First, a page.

Warning: Contains repeated graphic violence.

Rating: 5 stars!

Who should read it? Fantasy fans looking for something with a new and interesting twist on “magic” based in the physical world.

Want to read the whole series?

  • The Eleventh Metal (Mistborn #0.5)
  • The Well of Ascension (Mistborn #2)
  • The Hero of Ages (Mistborn #3)
  • Secret History (Mistborn #3.5)
  • The Allow of Law (Mistborn #4)
  • Shadows of Self (Mistborn #5)
  • The Bands of Mourning (Mistborn #6)
  • The Lost Metal (Mistborn #7)

The Emerald Mile

The Emerald Mile

Summary:

From one of Outside magazine’s “Literary All-Stars” comes the thrilling true tale of the fastest boat ride ever, down the entire length of the Colorado River and through the Grand Canyon, during the legendary flood of 1983.

In the tradition of “The Perfect Storm” and “Seabiscuit”, the engrossing tale of the fastest boat ride ever down the Colorado River through the Grand Canyon.

In the winter of 1983, the largest El Niño event on record—a chain of “superstorms” that swept in from the Pacific Ocean—battered the entire West. That spring, a massive snowmelt sent runoff racing down the Colorado River toward the Glen Canyon Dam, a 710-foot-high wall of concrete that sat at the head of the most iconic landscape feature in America, the Grand Canyon. As the water clawed toward the parapet of the dam, worried federal officials desperately scrambled to avoid a worst-case scenario: one of the most dramatic dam failures in history.

In the midst of this crisis, beneath the light of a full moon, a trio of river guides secretly launched a small, hand-built wooden boat, a dory named the “Emerald Mile”, into the Colorado just below the dam’s base and rocketed toward the dark chasm downstream, where the torrents of water released by the dam engineers had created a rock-walled maelstrom so powerful it shifted giant boulders and created bizarre hydraulic features never previously seen. The river was already choked with the wreckage of commercial rafting trips: injured passengers clung to the remnants of three-ton motorboats that had been turned upside down and torn to pieces. The chaos had claimed its first fatality, further launches were forbidden, and rangers were conducting the largest helicopter evacuation in the history of Grand Canyon National Park.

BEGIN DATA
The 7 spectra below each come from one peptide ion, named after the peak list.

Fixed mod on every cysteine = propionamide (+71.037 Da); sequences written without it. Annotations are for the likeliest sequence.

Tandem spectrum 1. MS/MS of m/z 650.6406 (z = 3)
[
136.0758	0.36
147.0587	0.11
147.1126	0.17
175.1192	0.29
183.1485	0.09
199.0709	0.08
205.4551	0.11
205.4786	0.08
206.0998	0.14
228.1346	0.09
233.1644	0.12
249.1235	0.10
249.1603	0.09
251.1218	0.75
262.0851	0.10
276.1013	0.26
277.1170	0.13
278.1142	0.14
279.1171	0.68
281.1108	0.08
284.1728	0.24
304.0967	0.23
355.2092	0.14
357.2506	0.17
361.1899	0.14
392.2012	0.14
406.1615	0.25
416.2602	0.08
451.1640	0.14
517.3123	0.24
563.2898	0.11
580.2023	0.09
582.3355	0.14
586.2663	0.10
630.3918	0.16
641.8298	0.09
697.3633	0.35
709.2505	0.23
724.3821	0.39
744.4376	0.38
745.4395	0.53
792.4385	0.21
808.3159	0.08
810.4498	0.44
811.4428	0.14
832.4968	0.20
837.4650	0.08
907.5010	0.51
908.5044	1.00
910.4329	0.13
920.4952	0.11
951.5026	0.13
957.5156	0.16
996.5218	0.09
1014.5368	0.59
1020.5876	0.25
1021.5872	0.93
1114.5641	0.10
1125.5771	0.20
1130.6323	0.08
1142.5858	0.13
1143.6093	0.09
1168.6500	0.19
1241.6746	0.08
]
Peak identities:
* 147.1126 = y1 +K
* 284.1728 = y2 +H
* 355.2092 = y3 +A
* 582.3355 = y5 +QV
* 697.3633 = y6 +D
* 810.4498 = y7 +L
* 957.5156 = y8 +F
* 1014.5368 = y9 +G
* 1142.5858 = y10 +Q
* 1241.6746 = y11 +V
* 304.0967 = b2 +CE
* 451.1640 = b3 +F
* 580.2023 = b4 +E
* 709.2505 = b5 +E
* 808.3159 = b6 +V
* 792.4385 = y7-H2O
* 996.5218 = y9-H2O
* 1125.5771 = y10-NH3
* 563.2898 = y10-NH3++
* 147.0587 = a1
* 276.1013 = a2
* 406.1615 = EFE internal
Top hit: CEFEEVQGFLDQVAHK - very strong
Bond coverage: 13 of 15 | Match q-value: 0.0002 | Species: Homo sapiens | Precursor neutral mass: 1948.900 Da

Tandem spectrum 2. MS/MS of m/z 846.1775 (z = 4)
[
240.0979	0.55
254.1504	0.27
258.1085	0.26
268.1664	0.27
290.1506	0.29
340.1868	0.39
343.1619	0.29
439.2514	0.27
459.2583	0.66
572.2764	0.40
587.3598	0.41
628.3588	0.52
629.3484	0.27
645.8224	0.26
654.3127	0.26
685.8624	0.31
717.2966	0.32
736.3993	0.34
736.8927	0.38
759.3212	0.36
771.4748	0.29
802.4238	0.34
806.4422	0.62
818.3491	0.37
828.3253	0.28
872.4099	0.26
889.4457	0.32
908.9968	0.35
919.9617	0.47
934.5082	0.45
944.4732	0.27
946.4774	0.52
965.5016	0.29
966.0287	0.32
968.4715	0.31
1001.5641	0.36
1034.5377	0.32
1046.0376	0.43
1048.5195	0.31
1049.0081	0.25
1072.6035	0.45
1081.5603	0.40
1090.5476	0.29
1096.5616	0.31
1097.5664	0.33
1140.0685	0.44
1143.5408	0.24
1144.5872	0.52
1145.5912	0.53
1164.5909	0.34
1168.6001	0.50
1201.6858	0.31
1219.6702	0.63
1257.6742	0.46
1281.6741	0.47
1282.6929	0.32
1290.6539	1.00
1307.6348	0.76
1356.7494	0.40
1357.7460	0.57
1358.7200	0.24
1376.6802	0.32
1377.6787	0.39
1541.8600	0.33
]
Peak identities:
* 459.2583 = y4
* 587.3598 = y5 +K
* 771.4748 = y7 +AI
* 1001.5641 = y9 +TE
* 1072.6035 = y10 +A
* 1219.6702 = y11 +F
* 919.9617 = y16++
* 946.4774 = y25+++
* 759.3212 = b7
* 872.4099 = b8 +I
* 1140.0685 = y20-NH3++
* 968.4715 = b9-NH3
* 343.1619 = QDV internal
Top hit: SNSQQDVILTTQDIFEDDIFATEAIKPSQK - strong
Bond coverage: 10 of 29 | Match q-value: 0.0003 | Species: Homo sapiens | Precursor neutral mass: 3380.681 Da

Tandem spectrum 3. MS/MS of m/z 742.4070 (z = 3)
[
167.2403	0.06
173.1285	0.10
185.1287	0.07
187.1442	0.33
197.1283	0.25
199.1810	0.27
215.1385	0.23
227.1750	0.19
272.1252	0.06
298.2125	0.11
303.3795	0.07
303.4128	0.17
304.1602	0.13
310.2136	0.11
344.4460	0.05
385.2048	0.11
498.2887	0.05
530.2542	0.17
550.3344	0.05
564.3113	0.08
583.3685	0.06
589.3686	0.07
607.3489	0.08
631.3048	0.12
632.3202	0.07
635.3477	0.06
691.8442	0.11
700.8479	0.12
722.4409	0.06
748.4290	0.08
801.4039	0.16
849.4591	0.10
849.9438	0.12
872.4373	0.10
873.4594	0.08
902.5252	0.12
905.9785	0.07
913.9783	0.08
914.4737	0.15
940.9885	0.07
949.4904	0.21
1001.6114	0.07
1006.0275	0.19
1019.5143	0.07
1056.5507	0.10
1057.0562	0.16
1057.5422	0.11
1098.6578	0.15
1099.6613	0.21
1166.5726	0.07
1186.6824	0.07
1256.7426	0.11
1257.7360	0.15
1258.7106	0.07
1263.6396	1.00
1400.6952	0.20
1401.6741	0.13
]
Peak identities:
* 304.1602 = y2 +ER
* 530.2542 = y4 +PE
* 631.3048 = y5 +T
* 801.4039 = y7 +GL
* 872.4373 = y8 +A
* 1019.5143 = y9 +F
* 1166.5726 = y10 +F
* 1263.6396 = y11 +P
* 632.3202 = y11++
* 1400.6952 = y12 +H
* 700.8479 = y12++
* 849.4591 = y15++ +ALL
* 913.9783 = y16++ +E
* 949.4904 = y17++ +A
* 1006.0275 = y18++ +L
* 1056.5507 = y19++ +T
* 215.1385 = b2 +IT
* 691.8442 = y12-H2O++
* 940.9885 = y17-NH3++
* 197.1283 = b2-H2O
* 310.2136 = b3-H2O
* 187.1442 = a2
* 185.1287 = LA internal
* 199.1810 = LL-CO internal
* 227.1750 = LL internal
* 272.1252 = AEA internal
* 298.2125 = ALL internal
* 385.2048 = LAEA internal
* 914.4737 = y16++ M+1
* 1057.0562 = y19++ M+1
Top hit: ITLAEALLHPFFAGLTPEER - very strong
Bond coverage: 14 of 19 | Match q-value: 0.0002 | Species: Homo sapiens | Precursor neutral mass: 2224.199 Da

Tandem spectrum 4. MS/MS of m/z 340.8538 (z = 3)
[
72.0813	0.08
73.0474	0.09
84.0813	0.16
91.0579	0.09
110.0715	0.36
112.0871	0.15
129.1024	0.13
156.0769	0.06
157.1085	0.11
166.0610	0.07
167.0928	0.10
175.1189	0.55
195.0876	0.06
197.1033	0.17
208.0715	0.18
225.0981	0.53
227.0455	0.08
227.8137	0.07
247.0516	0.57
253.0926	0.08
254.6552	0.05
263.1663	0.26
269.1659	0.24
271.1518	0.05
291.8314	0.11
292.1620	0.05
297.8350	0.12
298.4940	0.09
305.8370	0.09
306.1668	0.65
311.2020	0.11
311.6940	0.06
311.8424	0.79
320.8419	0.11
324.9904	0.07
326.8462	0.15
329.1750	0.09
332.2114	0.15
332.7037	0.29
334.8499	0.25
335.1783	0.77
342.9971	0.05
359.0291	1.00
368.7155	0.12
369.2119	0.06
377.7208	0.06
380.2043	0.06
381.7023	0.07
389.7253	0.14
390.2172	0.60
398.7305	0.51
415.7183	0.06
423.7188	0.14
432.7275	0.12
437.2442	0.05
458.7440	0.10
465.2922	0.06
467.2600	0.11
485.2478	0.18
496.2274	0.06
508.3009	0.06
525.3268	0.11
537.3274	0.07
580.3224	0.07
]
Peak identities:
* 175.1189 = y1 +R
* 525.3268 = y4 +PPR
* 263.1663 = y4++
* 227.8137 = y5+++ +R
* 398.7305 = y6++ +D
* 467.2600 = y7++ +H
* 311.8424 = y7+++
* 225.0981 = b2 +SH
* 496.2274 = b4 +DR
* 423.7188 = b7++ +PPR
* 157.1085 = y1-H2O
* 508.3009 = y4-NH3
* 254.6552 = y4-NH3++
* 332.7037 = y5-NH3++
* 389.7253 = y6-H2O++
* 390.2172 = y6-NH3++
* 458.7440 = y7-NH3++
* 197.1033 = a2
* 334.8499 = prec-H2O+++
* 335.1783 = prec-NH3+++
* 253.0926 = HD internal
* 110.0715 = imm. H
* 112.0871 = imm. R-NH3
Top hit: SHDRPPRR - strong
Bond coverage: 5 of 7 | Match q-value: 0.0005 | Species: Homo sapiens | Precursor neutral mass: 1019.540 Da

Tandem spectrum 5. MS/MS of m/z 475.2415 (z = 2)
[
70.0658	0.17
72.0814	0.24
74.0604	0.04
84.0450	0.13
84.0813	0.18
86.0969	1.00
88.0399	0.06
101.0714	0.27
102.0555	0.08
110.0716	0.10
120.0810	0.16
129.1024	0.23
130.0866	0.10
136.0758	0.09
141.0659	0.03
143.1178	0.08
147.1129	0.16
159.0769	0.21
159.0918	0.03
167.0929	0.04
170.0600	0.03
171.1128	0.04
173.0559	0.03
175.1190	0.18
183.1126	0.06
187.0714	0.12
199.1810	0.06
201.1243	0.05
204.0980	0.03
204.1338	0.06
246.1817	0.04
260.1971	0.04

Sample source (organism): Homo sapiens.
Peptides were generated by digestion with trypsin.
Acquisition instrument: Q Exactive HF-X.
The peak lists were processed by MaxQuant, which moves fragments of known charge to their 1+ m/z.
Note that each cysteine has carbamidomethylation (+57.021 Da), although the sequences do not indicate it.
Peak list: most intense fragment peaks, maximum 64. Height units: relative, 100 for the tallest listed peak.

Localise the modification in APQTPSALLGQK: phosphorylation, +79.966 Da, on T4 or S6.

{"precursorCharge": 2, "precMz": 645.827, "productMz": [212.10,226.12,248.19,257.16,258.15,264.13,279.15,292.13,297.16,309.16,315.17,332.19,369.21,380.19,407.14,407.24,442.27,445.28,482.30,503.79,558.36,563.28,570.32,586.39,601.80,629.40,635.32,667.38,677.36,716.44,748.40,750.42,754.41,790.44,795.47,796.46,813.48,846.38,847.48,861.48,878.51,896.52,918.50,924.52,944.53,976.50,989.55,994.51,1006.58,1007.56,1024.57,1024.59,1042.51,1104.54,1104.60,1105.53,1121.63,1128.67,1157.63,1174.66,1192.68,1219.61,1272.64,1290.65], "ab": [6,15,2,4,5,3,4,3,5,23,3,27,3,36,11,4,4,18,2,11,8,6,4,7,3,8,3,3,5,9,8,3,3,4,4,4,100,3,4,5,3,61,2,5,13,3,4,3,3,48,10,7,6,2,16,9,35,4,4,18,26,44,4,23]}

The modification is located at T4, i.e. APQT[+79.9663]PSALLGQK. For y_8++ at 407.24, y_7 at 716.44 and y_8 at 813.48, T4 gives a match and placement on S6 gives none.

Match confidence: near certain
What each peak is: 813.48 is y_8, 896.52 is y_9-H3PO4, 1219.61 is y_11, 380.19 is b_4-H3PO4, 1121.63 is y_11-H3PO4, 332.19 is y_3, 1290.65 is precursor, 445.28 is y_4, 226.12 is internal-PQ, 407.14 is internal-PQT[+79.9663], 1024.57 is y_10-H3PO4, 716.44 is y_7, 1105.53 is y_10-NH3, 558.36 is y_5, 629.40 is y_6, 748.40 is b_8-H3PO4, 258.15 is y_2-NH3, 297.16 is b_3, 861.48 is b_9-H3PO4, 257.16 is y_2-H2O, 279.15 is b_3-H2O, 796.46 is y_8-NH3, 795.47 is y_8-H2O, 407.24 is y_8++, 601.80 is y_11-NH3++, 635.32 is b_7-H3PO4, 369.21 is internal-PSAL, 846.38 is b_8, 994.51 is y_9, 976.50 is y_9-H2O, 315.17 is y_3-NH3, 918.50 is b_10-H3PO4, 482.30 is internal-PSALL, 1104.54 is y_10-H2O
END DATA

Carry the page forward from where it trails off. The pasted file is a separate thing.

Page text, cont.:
An insurgent river run under such conditions seemed to border on the suicidal, but Kenton Grua, the captain of that dory, was on an unusual mission: a gesture of defiance unlike anything the river world had ever seen. His aim was to use the flood as a hydraulic slingshot that would hurl him and two companions through 277 miles of some of the most ferocious white water in North America and, if everything went as planned, catapult the Emerald Mile into legend as the fastest boat ever propelled—by oar, by motor, or by the grace of God—through the heart of the Grand Canyon.

Grua himself was already something of a mythic figure, a fearless boatman obsessed with the mysteries of the canyon. His quest embraced not only the trials of the speed run itself but also the larger story of his predecessors: the men who had first discovered the canyon and pioneered its exploration, as well as those who waged a landmark battle to prevent it from being hog-tied by a series of massive hydroelectric dams—a conflict that continues to this day.

A writer who has worked as a river guide himself and is intimately familiar with the canyon’s many secrets, Kevin Fedarko is the ideal narrator for this American epic. The saga of “The Emerald Mile” is a thrilling adventure, as well as a magisterial portrait of the hidden kingdom of white water at the bottom of the greatest river canyon on earth. This book announces Fedarko as a major writing talent and at last sets forth the full story of an American legend—the legend of “The Emerald Mile”. (Summary and cover courtesy of goodreads.com)

Review:

This book is so much more than just the story of the fastest run down the Grand Canyon.  What makes the book so wonderful is the history and time devoted to explaining the circumstances that culminated in the fastest run down the Grand Canyon.  There is a huge difference between the facts written down on paper and the story laid out by a passionate guide, outdoor enthusiast and writer.

As someone who did their undergraduate studies in engineering, I absolutely adored getting to know the details behind the damn, what was going on and why it was such a big deal.  Purely engineering books can sometimes be a bit dry so alternating between the events building up on the river with the ones at the damn kept the story moving quickly while also imparting a lot of interesting information.  This was a fantastic book that will appeal to a wide variety of readers.

Rating: 5 stars!

Who should read it? Any adventure fan with an interest in the wild, national parks or white-water rafting.